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A personal appeal from Dr Biruté Mary Galdikas.

The world is on fire. Everywhere you look, somewhere, there is a massive wildfire burning. As I write this sitting at my desk in Camp Leakey, fires are currently burning in Canada, Australia, and other locations.

Unfortunately, the island of Borneo is not an exception to the recent occurrence of massive fires. For the last 50 years, we have been protecting wild orangutans in Borneo where Camp Leakey is located. Borneo is a biodiversity hot spot with a multitude of endemic species and large areas of rainforest. The forests of Borneo, home to the endemic Bornean orangutan, are threatened with large-scale destruction. The main mechanism for forest destruction in Borneo is fire. Fire comes when the rains stop and drought descends upon the land.

Last year in 2023, our re-wilding team of eight indigenous individuals worked with great energy and dedication to plant 152,000 seedlings of native trees in an open area where the forest had burned down in previous years. Uncharacteristically, bountiful rains continued for months into what normally would have been the dry season. The newly planted seedlings thrived. Our re-wilding team was jubilant.

Then the rains abruptly stopped. Within the next weeks, small fires were reported in areas near our re-planting locations. In a few weeks, the fires grew larger and by the time the fires had spread to our area, they were out of control. Our staff fought the fires bravely and ceaselessly, sometimes for 24 hours straight. Eventually, the government brought in helicopters to water-bomb the flames. It was no use. Not until the rains started up again two and a half months later were the fires finally extinguished.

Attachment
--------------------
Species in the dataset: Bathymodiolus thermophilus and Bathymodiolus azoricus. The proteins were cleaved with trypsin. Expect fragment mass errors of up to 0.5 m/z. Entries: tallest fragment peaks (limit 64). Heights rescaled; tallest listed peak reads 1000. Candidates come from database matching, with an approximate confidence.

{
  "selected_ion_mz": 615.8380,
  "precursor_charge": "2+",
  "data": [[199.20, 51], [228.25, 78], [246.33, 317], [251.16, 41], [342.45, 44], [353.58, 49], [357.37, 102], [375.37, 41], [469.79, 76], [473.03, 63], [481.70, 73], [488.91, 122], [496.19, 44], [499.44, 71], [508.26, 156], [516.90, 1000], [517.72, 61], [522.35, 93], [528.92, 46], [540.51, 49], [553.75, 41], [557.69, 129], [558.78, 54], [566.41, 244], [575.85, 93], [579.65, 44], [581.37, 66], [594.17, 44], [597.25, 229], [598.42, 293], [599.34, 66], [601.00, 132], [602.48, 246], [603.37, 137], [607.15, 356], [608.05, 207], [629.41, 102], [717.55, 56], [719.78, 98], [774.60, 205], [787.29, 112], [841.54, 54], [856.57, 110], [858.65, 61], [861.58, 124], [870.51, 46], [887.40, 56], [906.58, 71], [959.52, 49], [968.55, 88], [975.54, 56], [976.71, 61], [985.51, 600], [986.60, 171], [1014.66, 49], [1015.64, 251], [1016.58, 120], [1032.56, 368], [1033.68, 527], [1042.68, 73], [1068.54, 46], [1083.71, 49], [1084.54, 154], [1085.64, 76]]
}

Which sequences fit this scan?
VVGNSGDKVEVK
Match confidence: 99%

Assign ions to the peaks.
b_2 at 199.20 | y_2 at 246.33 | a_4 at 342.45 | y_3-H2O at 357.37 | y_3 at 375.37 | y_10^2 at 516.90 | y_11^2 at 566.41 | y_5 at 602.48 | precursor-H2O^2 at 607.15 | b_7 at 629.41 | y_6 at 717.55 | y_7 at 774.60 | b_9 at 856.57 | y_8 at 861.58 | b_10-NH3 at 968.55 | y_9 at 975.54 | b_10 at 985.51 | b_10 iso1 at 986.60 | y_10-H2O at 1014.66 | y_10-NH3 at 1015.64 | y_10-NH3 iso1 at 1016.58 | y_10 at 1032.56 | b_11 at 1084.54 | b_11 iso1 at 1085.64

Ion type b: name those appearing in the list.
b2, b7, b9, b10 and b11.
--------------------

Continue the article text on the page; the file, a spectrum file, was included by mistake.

We could not believe the damage caused by the wildfires. While our staff had contained the fires from entering the adjacent forest, most of the open grass and fern covered areas which we had re-planted months earlier were gone. Only the ashes remained of thousands of thriving seedlings. Of the 152,000 seedlings planted in 2023, only 2,000 remained. We were devastated.

But with renewed vigour and determination, we immediately started planting in 2024. We were not defeated. Without forests and trees, wild orangutan populations will not survive. Trees are orangutans’ and our lifeline to the future. We have no option but to move forward to repair the harm that has been done.

We need your help. In recent years droughts have lasted longer and are becoming more frequent. When the rains stop next time, we need to be prepared! We need to recruit and establish a permanent fire brigade of at least eight men and women. The fire brigade will patrol for hot spots and put out small fires as they get started. They will start digging multiple water holes on the periphery of forests and burned areas where future fires are anticipated. They will start establishing fire breaks in critical areas. The fire brigade will also need specialised fire-fighting equipment, protective clothing, and gear. The team will need drones with extended range capabilities and thermographic cameras, vehicles to transport firefighters and equipment to burning areas, and a speedboat designed to traverse the moat system in our managed swamp forests.

We will need to raise $150,000 to begin our fire preparedness program in earnest. Without such a program, I hate to think of what the near future will bring in terms of droughts and fires. Please help save Borneo’s forests from fire and help wild orangutans survive.

I thank you from the bottom of my heart for your continued support.

With much gratitude,

Biruté Mary Galdikas
OFI Founder and President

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